Third Goal: The editing process. With a hot cup of whatever, you sit down and start back at the beginning and read what you’ve written. Read through the whole story a few times making notes along the way. This is the time when you take that rough first draft and turn it into a compelling story. Define the characters, establish the conflict, and embellish the details. Add weight to your writing. My favorite part of this goal comes at the end of the second draft and I go back to the beginning and start the “was” edit. This is the time to sift out the passiveness from the story and increase the word count. Do a word search for “was” and start the edit. For example:
My original sentence: It was just after 4:30 when Promise returned to the office and found Hank waiting for her.
The edited version: The long shadows of the cool, late afternoon stretched across the busy Main Street leading Promise into her office, the very tip of the shadow resting beneath the tapping foot of her deputy, Hank.
No “was” any more, and you’ve done a little show don’t tell in the process. We’ve also gone from 17 words to 34 words. It’s amazing what you can do with a single word when you try.
I’ve written a couple books requiring only 2 drafts, but three other books took a third and forth until I was happy. Everyone is different; so take as long as you need to get it right.
Forth Goal: Hire an editor. Most new writers don’t want to hear this one, but it is incredibly important. Look at it as an investment in yourself and your work. Do a little research, find a reputable editor, and turn over the manuscript once you get to your final draft. For the few hundred dollars it will cost you, the return on investment will be worth it. Together you will polish the manuscript and get it ready for submission.
Fifth Goal: The Query. To some extent this is more important than the entire book. On one 8.5”x11” piece of paper you are going to dazzle an agent with your hook, and then draw them into your story with a brief paragraph or two describing your characters and the conflict they’re struggling with to reach the resolution. Writing the query is a post in itself, so I’ll just leave you with the knowledge of how important it is and leave the how-to for another post.
Thank you so much for inviting me to share my writing experience with your readers. It’s been a delight being here.
ACCLAIMED MYSTERY NOVELIST R. MICHAEL PHILLIPS RELEASES FIRST BOOK IN NEW SERIES
CARLISLE, PA. – Sunbury Press has released Between Good and Evil by R. Michael Phillips, the first in the Auburn Notch Mystery series.
About the Book:
Promise Flynn was an overly impulsive Metro Detective whose disregard for procedure finally resulted in her being shot and left for dead during an investigation.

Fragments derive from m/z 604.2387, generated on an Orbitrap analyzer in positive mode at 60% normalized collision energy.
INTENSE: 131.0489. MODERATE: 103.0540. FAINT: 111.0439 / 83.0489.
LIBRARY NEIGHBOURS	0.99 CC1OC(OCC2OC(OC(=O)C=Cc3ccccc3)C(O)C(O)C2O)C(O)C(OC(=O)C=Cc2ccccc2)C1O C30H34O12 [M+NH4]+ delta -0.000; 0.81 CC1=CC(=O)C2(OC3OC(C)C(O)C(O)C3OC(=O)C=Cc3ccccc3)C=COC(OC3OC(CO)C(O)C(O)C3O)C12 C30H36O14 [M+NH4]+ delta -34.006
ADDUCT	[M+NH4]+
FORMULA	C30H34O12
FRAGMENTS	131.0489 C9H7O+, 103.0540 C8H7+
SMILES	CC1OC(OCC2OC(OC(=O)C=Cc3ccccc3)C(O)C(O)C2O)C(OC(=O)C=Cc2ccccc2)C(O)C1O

To repair her bruised ego and splintered confidence she abandons the dark alleys of Chicago to patrol the quiet, birch-lined streets of Auburn Notch.
For two years everything was idyllic, until the body of a young girl found in the abandoned asylum outside of town awakens the insecurities she thought her new life would insulate her from.
As the new Sheriff she begins her investigation, oblivious to being unexpectedly recognized and penciled in at the top of a clever murderer’sTo- Do list.
Her internal struggle intensifies when a discredited crime reporter from the past arrives in town to resurrect his
reputation, along with an FBI agent chasing down a lead in a cold case.
Both men quickly become entangled in Flynn’s investigation and her attempts to finally put her past to rest.
Praise for Between Good and Evil:
“It’s such a treat to start a new Phillips mystery…He gracefully brings new people into our lives, giving us time to get to know who is who. The dark yet very real worlds of his characters are so clearly defined that you are sucked inside and grabbed along in a slow-building rise of anxiety and danger…”
—The Editing Pen
“R. Michael Phillips has an incredible hand at descriptive detail: clothing, rooms, scenery. It leaves a flavor for you to sample and settings you can envision stepping into…”
— June Lorraine Roberts, Murder In Common About the Author:
Michael is a classically trained artist turned mystery writer. He has written three books in his first series, The Ernie Bisquets Mysteries, and has released the first book in his Auburn Notch Mystery series, Between Good and Evil.
When he’s not painting or writing Michael is an avid antique collector, filling his home—an 1894 Queen Ann Victorian he, his wife, and son are restoring—with antiques from around the world. Michael also enjoys cooking, working in the garden, and playing in the yard with their two rescues, Beau and Pup.